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Five Basic Requirements For the Formation of A Contract

Contracts are a critical part of doing business. Employment agreements, non-disclosure agreements, vendor contracts, supplier agreements, and even sales transactions are all forms of contract. So long as each party to the contract fulfills their end of the bargain, everyone walks away from the contract satisfied. But then when terms of the contract are not fulfilled, the parties can end up disputing whether a contract existed in the first place.

Five Basic Elements for Forming A Contract

In order to form a valid and legally binding contract, five basic elements must be established. Without each and every element, the contract is incomplete and may not be enforceable.

  1. Capacity to Enter a Contract. In order to enter into a contract, the parties to the contract must be legally capable to enter into a contract. Certain people are generally considered as lacking the capacity to be legally bound by a contract, such as minors or individuals with a deficient mental state (i.e., those who are considered insane).
  2. The Contract Must Have a Legal Purpose. Contracts can only stand if they are made for a legal purpose, and the terms of the contract cannot violate the law. Any contract that has terms that break the law is not a valid contract.
  3. An Offer Must Be Made and Acceptance Must Occur. A contract at its very core is an offer made by one party, and acceptance of that offer by another party. Without a clear offer and a definitive acceptance, no contract exists.
  4. Consideration Must Be Given. In addition to offer and acceptance, the parties must exchange something in order for a contract to be formed. This thing that is exchanged can be a promise, something of value, or refraining from doing something that a person is otherwise able to do, i.e., forfeiting rights. Consideration can be anything in any amount or value, and the consideration of each party does not have to be equal or proportional to what is exchanged. For instance, a person could sell a yacht for a dollar, and it could be a valid sales contract so long as the other elements for forming a contract are satisfied.
  5. There Must Be a Meeting of the Minds of the Parties. The parties to the contract must both mutually assent to the contract, which means that both parties understand the terms of the contract in the same way. For example, if two parties enter into a sales contract where one party sells a car to the other for $100, the parties must have mutual assent that the dollar amount is in U.S. dollars, rather than for 100 dollars in Australian, Mexican or Canadian dollars, as each of these currencies, like the United States, use the dollar symbol to denote monetary amounts.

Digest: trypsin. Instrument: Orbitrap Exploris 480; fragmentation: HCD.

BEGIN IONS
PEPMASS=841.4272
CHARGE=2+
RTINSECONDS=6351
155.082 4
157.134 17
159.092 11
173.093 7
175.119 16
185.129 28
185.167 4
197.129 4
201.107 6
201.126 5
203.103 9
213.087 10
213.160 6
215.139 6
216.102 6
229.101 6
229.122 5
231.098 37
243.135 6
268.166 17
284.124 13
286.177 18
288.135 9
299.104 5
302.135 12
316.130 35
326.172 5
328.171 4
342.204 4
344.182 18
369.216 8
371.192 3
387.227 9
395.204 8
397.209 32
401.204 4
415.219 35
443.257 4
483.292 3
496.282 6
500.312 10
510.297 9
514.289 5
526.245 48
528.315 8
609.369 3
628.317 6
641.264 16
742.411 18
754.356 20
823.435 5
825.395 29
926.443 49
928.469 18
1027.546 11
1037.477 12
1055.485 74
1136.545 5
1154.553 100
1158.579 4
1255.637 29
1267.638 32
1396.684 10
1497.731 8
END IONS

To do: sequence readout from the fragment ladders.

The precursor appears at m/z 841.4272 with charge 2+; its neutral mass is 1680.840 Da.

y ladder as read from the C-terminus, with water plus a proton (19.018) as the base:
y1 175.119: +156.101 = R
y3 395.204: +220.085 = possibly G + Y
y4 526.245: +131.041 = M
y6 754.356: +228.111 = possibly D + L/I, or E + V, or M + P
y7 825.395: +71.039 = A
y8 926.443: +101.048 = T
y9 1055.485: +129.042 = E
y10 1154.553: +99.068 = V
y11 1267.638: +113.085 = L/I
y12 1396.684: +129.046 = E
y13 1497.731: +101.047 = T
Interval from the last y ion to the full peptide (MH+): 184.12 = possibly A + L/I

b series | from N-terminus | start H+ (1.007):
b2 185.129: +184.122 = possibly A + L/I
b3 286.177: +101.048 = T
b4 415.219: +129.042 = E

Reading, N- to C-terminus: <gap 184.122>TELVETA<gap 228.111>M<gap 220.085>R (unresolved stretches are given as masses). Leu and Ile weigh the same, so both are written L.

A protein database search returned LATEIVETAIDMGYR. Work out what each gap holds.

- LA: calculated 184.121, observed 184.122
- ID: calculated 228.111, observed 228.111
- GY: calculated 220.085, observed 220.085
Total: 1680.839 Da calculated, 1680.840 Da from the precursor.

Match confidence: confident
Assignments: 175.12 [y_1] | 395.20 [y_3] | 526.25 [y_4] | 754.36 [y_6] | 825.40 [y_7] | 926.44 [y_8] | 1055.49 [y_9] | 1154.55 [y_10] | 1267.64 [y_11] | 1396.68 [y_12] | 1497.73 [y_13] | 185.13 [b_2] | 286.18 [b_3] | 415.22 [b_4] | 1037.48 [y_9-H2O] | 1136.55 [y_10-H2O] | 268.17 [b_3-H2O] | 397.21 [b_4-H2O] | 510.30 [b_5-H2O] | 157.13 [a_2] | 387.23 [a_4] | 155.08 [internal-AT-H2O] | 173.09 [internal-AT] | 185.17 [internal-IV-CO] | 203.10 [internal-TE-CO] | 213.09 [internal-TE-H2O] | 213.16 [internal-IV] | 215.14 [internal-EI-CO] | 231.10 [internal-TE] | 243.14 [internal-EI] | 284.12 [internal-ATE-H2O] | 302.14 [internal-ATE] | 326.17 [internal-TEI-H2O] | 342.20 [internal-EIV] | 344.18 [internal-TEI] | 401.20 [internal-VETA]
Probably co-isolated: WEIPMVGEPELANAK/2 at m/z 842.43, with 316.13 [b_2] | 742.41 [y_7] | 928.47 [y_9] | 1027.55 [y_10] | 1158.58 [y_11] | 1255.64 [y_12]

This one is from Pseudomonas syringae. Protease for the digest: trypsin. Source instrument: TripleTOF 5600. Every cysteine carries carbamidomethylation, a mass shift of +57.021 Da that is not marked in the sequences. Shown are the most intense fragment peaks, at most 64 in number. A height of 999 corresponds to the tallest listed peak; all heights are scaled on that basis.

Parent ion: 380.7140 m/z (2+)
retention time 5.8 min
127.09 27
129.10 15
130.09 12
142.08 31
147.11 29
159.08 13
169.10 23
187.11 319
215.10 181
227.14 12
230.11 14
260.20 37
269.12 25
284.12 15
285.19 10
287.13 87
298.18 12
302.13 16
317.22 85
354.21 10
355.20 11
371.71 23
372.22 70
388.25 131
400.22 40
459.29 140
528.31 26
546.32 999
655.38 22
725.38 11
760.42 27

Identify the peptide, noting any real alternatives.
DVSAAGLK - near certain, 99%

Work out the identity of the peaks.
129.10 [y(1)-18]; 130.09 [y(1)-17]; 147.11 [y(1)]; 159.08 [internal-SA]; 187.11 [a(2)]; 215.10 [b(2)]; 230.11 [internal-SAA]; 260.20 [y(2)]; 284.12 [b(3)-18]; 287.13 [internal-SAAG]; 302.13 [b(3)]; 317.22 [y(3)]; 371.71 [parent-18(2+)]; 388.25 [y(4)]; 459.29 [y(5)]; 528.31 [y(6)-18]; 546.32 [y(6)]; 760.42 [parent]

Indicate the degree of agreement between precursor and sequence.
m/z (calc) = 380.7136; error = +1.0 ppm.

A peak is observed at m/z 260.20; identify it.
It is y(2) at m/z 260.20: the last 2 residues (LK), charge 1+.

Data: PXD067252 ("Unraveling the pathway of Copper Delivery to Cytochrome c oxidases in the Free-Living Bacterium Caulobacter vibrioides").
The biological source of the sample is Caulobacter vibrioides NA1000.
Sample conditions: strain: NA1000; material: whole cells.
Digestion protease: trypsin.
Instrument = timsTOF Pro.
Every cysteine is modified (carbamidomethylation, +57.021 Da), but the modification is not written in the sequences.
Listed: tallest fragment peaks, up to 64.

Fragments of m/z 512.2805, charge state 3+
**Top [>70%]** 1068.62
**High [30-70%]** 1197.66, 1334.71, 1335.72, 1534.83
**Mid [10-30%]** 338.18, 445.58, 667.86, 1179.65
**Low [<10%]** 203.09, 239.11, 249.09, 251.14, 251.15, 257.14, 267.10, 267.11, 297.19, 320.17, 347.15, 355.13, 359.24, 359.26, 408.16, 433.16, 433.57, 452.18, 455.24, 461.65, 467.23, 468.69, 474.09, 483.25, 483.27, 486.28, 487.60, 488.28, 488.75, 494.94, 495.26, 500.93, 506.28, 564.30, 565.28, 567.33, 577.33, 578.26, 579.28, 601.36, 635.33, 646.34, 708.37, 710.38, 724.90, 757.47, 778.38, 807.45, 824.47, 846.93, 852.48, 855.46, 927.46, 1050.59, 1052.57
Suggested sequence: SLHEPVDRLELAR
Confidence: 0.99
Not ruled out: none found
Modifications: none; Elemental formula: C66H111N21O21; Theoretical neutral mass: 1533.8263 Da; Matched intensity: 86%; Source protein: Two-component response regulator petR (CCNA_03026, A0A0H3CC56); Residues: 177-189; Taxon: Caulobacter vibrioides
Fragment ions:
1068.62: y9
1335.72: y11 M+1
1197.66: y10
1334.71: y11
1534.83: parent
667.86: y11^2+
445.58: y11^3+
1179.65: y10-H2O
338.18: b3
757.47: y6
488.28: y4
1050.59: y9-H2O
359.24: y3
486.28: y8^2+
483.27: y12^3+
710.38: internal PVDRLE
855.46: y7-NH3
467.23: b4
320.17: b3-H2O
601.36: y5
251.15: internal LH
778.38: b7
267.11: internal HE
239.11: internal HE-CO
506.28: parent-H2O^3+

There Could Be Additional Elements Required To Form A Valid Contract

The above identified elements for forming a contract are only the bare minimum necessary to form a contract.  Many types of contracts, and especially business contracts, require additional elements.

For instance, many purchase contracts must be made in writing, but not all contracts have to be in writing as some oral contracts are valid and enforceable. Some contracts can be implied in fact, which means that a contract is formed based on the actions of the parties, i.e. the parties’ conduct implies that a contract exists. Some contracts that are for specific performance must be capable of being completed within one year. Other contracts must specify certain terms, such as price, quantity, etc., in order to be valid. When in doubt, it is always best to consult with an experienced New York business lawyer who can help you with the specifics of your business contracts.

There could also be other considerations depending on where the contract is made, or if the contract specifically provides that the laws of a certain state control over the contract. The controlling law of a contract can have an impact on the parties in terms of whether the contract was legally formed, or in the event that a dispute arises from the contract. Contract law can get complicated. In cases like this, it is important to work with an experienced business lawyer to makes sure that you understand the laws that control over the contract, and that your contract complies with those laws.

Contracts are an essential part of business operations, and they are very important for protecting your business and making sure that you get what you bargained for. If you have questions about a contract you are planning on entering, or are in the midst of a contract dispute, please do not hesitate to contact us.